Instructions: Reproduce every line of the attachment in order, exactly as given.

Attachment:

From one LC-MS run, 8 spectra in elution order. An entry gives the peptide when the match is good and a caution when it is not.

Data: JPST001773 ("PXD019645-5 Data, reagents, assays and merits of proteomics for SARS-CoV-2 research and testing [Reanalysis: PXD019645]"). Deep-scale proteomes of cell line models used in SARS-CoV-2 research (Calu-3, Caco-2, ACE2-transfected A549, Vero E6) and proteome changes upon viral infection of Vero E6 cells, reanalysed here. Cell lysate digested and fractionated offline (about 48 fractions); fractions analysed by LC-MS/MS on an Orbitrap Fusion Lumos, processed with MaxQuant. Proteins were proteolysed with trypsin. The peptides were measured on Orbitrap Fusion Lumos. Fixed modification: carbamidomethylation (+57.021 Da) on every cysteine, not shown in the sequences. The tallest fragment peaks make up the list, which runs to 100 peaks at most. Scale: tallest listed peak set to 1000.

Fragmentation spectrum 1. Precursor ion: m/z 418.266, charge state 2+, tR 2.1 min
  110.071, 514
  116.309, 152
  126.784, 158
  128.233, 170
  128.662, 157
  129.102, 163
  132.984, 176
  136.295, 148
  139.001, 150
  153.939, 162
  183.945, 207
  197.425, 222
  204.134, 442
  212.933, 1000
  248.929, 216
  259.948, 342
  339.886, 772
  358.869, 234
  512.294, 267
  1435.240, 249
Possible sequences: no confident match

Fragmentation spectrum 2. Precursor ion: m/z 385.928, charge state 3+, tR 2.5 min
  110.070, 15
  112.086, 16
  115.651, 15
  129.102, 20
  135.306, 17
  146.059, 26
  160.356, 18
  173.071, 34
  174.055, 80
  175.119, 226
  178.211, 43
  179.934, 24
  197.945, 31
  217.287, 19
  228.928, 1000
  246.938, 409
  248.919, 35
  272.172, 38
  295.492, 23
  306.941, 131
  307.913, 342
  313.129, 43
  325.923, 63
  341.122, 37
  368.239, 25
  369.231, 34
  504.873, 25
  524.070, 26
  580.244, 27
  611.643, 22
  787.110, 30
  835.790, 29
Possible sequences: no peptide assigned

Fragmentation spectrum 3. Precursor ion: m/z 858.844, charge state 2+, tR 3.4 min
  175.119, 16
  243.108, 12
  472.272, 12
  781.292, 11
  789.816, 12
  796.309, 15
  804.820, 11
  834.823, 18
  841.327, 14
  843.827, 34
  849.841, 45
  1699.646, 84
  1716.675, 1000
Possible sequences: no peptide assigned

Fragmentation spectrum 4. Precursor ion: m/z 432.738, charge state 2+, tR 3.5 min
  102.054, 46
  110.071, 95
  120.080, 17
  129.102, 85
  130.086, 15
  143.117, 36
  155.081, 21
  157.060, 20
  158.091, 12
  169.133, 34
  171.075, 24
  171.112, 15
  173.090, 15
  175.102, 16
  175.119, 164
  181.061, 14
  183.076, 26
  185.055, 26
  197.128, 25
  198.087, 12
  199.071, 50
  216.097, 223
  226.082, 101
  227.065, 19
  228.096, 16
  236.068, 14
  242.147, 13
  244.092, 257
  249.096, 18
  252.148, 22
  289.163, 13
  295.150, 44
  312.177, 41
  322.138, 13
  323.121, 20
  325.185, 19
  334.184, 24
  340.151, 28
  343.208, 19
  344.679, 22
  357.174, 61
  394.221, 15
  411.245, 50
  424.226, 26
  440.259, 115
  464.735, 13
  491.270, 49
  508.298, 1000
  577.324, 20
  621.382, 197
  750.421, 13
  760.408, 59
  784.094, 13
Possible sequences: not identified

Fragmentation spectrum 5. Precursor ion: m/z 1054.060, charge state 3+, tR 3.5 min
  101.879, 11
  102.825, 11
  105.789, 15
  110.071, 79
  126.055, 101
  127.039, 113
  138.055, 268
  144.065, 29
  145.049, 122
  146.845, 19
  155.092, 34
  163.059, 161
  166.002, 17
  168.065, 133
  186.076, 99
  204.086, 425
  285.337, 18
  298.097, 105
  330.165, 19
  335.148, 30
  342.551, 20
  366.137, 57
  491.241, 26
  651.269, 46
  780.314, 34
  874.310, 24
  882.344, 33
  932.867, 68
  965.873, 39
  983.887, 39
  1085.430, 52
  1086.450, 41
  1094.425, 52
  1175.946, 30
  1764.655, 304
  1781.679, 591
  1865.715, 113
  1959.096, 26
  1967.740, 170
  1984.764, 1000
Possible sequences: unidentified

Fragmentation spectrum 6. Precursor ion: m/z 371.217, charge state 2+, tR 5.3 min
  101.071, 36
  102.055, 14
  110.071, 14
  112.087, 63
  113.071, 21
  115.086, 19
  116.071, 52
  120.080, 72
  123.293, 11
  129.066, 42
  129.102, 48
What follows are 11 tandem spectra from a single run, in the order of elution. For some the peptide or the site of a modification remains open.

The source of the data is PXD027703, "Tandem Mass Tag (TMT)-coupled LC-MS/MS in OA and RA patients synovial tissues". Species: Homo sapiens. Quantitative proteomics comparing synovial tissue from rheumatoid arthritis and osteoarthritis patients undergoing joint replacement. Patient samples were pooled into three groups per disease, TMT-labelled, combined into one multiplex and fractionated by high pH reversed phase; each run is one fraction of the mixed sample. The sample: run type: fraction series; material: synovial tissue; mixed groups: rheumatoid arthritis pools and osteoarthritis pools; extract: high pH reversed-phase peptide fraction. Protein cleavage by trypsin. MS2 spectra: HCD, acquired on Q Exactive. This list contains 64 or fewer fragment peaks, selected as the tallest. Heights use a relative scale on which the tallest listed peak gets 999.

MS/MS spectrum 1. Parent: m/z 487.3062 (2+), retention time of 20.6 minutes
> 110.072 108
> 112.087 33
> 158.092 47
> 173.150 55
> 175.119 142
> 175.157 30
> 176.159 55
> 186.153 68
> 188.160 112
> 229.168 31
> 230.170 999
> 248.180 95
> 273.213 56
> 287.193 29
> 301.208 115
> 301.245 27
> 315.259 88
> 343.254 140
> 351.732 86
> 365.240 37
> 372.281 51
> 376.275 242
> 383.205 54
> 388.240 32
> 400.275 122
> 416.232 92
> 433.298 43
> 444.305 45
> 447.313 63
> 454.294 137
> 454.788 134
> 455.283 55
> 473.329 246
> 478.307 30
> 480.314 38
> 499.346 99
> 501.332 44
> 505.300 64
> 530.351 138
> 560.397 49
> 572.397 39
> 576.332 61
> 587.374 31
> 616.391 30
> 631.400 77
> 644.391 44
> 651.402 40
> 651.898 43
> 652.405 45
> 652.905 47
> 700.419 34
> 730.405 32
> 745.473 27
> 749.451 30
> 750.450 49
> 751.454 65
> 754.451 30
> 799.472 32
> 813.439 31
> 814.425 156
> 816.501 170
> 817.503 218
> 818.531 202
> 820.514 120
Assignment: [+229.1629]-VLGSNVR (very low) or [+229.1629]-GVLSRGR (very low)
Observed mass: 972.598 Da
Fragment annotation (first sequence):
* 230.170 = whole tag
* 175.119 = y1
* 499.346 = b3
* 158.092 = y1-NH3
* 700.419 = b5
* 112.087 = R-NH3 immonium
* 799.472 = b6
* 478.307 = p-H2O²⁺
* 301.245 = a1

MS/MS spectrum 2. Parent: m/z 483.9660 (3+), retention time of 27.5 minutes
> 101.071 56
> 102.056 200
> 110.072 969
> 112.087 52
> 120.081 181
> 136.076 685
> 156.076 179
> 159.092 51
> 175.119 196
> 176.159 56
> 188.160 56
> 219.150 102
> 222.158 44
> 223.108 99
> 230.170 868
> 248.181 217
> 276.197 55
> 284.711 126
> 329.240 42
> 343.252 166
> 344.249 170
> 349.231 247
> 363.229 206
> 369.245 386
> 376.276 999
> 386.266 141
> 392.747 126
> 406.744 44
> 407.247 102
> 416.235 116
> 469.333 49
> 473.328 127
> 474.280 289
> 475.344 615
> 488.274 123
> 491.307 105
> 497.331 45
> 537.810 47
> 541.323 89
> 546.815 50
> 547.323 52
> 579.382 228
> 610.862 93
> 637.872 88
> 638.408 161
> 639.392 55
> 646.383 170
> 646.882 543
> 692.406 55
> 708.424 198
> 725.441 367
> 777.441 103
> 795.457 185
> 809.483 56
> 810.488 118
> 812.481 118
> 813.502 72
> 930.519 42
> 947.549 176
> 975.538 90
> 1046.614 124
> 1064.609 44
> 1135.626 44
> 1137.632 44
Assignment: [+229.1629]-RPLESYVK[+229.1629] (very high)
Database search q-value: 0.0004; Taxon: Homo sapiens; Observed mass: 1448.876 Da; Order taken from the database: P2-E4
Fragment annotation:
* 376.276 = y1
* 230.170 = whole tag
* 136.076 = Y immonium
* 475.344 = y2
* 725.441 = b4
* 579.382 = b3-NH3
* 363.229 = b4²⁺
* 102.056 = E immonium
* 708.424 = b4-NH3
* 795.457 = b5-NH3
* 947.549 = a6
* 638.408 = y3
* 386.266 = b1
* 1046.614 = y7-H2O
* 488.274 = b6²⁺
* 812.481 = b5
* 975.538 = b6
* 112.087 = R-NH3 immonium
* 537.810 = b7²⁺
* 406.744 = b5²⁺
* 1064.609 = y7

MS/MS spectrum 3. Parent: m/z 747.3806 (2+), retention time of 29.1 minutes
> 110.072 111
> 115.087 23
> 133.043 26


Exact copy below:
From one LC-MS run, 8 spectra in elution order. An entry gives the peptide when the match is good and a caution when it is not.

Data: JPST001773 ("PXD019645-5 Data, reagents, assays and merits of proteomics for SARS-CoV-2 research and testing [Reanalysis: PXD019645]"). Deep-scale proteomes of cell line models used in SARS-CoV-2 research (Calu-3, Caco-2, ACE2-transfected A549, Vero E6) and proteome changes upon viral infection of Vero E6 cells, reanalysed here. Cell lysate digested and fractionated offline (about 48 fractions); fractions analysed by LC-MS/MS on an Orbitrap Fusion Lumos, processed with MaxQuant. Proteins were proteolysed with trypsin. The peptides were measured on Orbitrap Fusion Lumos. Fixed modification: carbamidomethylation (+57.021 Da) on every cysteine, not shown in the sequences. The tallest fragment peaks make up the list, which runs to 100 peaks at most. Scale: tallest listed peak set to 1000.

Fragmentation spectrum 1. Precursor ion: m/z 418.266, charge state 2+, tR 2.1 min
  110.071, 514
  116.309, 152
  126.784, 158
  128.233, 170
  128.662, 157
  129.102, 163
  132.984, 176
  136.295, 148
  139.001, 150
  153.939, 162
  183.945, 207
  197.425, 222
  204.134, 442
  212.933, 1000
  248.929, 216
  259.948, 342
  339.886, 772
  358.869, 234
  512.294, 267
  1435.240, 249
Possible sequences: no confident match

Fragmentation spectrum 2. Precursor ion: m/z 385.928, charge state 3+, tR 2.5 min
  110.070, 15
  112.086, 16
  115.651, 15
  129.102, 20
  135.306, 17
  146.059, 26
  160.356, 18
  173.071, 34
  174.055, 80
  175.119, 226
  178.211, 43
  179.934, 24
  197.945, 31
  217.287, 19
  228.928, 1000
  246.938, 409
  248.919, 35
  272.172, 38
  295.492, 23
  306.941, 131
  307.913, 342
  313.129, 43
  325.923, 63
  341.122, 37
  368.239, 25
  369.231, 34
  504.873, 25
  524.070, 26
  580.244, 27
  611.643, 22
  787.110, 30
  835.790, 29
Possible sequences: no peptide assigned

Fragmentation spectrum 3. Precursor ion: m/z 858.844, charge state 2+, tR 3.4 min
  175.119, 16
  243.108, 12
  472.272, 12
  781.292, 11
  789.816, 12
  796.309, 15
  804.820, 11
  834.823, 18
  841.327, 14
  843.827, 34
  849.841, 45
  1699.646, 84
  1716.675, 1000
Possible sequences: no peptide assigned

Fragmentation spectrum 4. Precursor ion: m/z 432.738, charge state 2+, tR 3.5 min
  102.054, 46
  110.071, 95
  120.080, 17
  129.102, 85
  130.086, 15
  143.117, 36
  155.081, 21
  157.060, 20
  158.091, 12
  169.133, 34
  171.075, 24
  171.112, 15
  173.090, 15
  175.102, 16
  175.119, 164
  181.061, 14
  183.076, 26
  185.055, 26
  197.128, 25
  198.087, 12
  199.071, 50
  216.097, 223
  226.082, 101
  227.065, 19
  228.096, 16
  236.068, 14
  242.147, 13
  244.092, 257
  249.096, 18
  252.148, 22
  289.163, 13
  295.150, 44
  312.177, 41
  322.138, 13
  323.121, 20
  325.185, 19
  334.184, 24
  340.151, 28
  343.208, 19
  344.679, 22
  357.174, 61
  394.221, 15
  411.245, 50
  424.226, 26
  440.259, 115
  464.735, 13
  491.270, 49
  508.298, 1000
  577.324, 20
  621.382, 197
  750.421, 13
  760.408, 59
  784.094, 13
Possible sequences: not identified

Fragmentation spectrum 5. Precursor ion: m/z 1054.060, charge state 3+, tR 3.5 min
  101.879, 11
  102.825, 11
  105.789, 15
  110.071, 79
  126.055, 101
  127.039, 113
  138.055, 268
  144.065, 29
  145.049, 122
  146.845, 19
  155.092, 34
  163.059, 161
  166.002, 17
  168.065, 133
  186.076, 99
  204.086, 425
  285.337, 18
  298.097, 105
  330.165, 19
  335.148, 30
  342.551, 20
  366.137, 57
  491.241, 26
  651.269, 46
  780.314, 34
  874.310, 24
  882.344, 33
  932.867, 68
  965.873, 39
  983.887, 39
  1085.430, 52
  1086.450, 41
  1094.425, 52
  1175.946, 30
  1764.655, 304
  1781.679, 591
  1865.715, 113
  1959.096, 26
  1967.740, 170
  1984.764, 1000
Possible sequences: unidentified

Fragmentation spectrum 6. Precursor ion: m/z 371.217, charge state 2+, tR 5.3 min
  101.071, 36
  102.055, 14
  110.071, 14
  112.087, 63
  113.071, 21
  115.086, 19
  116.071, 52
  120.080, 72
  123.293, 11
  129.066, 42
  129.102, 48
What follows are 11 tandem spectra from a single run, in the order of elution. For some the peptide or the site of a modification remains open.

The source of the data is PXD027703, "Tandem Mass Tag (TMT)-coupled LC-MS/MS in OA and RA patients synovial tissues". Species: Homo sapiens. Quantitative proteomics comparing synovial tissue from rheumatoid arthritis and osteoarthritis patients undergoing joint replacement. Patient samples were pooled into three groups per disease, TMT-labelled, combined into one multiplex and fractionated by high pH reversed phase; each run is one fraction of the mixed sample. The sample: run type: fraction series; material: synovial tissue; mixed groups: rheumatoid arthritis pools and osteoarthritis pools; extract: high pH reversed-phase peptide fraction. Protein cleavage by trypsin. MS2 spectra: HCD, acquired on Q Exactive. This list contains 64 or fewer fragment peaks, selected as the tallest. Heights use a relative scale on which the tallest listed peak gets 999.

MS/MS spectrum 1. Parent: m/z 487.3062 (2+), retention time of 20.6 minutes
> 110.072 108
> 112.087 33
> 158.092 47
> 173.150 55
> 175.119 142
> 175.157 30
> 176.159 55
> 186.153 68
> 188.160 112
> 229.168 31
> 230.170 999
> 248.180 95
> 273.213 56
> 287.193 29
> 301.208 115
> 301.245 27
> 315.259 88
> 343.254 140
> 351.732 86
> 365.240 37
> 372.281 51
> 376.275 242
> 383.205 54
> 388.240 32
> 400.275 122
> 416.232 92
> 433.298 43
> 444.305 45
> 447.313 63
> 454.294 137
> 454.788 134
> 455.283 55
> 473.329 246
> 478.307 30
> 480.314 38
> 499.346 99
> 501.332 44
> 505.300 64
> 530.351 138
> 560.397 49
> 572.397 39
> 576.332 61
> 587.374 31
> 616.391 30
> 631.400 77
> 644.391 44
> 651.402 40
> 651.898 43
> 652.405 45
> 652.905 47
> 700.419 34
> 730.405 32
> 745.473 27
> 749.451 30
> 750.450 49
> 751.454 65
> 754.451 30
> 799.472 32
> 813.439 31
> 814.425 156
> 816.501 170
> 817.503 218
> 818.531 202
> 820.514 120
Assignment: [+229.1629]-VLGSNVR (very low) or [+229.1629]-GVLSRGR (very low)
Observed mass: 972.598 Da
Fragment annotation (first sequence):
* 230.170 = whole tag
* 175.119 = y1
* 499.346 = b3
* 158.092 = y1-NH3
* 700.419 = b5
* 112.087 = R-NH3 immonium
* 799.472 = b6
* 478.307 = p-H2O²⁺
* 301.245 = a1

MS/MS spectrum 2. Parent: m/z 483.9660 (3+), retention time of 27.5 minutes
> 101.071 56
> 102.056 200
> 110.072 969
> 112.087 52
> 120.081 181
> 136.076 685
> 156.076 179
> 159.092 51
> 175.119 196
> 176.159 56
> 188.160 56
> 219.150 102
> 222.158 44
> 223.108 99
> 230.170 868
> 248.181 217
> 276.197 55
> 284.711 126
> 329.240 42
> 343.252 166
> 344.249 170
> 349.231 247
> 363.229 206
> 369.245 386
> 376.276 999
> 386.266 141
> 392.747 126
> 406.744 44
> 407.247 102
> 416.235 116
> 469.333 49
> 473.328 127
> 474.280 289
> 475.344 615
> 488.274 123
> 491.307 105
> 497.331 45
> 537.810 47
> 541.323 89
> 546.815 50
> 547.323 52
> 579.382 228
> 610.862 93
> 637.872 88
> 638.408 161
> 639.392 55
> 646.383 170
> 646.882 543
> 692.406 55
> 708.424 198
> 725.441 367
> 777.441 103
> 795.457 185
> 809.483 56
> 810.488 118
> 812.481 118
> 813.502 72
> 930.519 42
> 947.549 176
> 975.538 90
> 1046.614 124
> 1064.609 44
> 1135.626 44
> 1137.632 44
Assignment: [+229.1629]-RPLESYVK[+229.1629] (very high)
Database search q-value: 0.0004; Taxon: Homo sapiens; Observed mass: 1448.876 Da; Order taken from the database: P2-E4
Fragment annotation:
* 376.276 = y1
* 230.170 = whole tag
* 136.076 = Y immonium
* 475.344 = y2
* 725.441 = b4
* 579.382 = b3-NH3
* 363.229 = b4²⁺
* 102.056 = E immonium
* 708.424 = b4-NH3
* 795.457 = b5-NH3
* 947.549 = a6
* 638.408 = y3
* 386.266 = b1
* 1046.614 = y7-H2O
* 488.274 = b6²⁺
* 812.481 = b5
* 975.538 = b6
* 112.087 = R-NH3 immonium
* 537.810 = b7²⁺
* 406.744 = b5²⁺
* 1064.609 = y7

MS/MS spectrum 3. Parent: m/z 747.3806 (2+), retention time of 29.1 minutes
> 110.072 111
> 115.087 23
> 133.043 26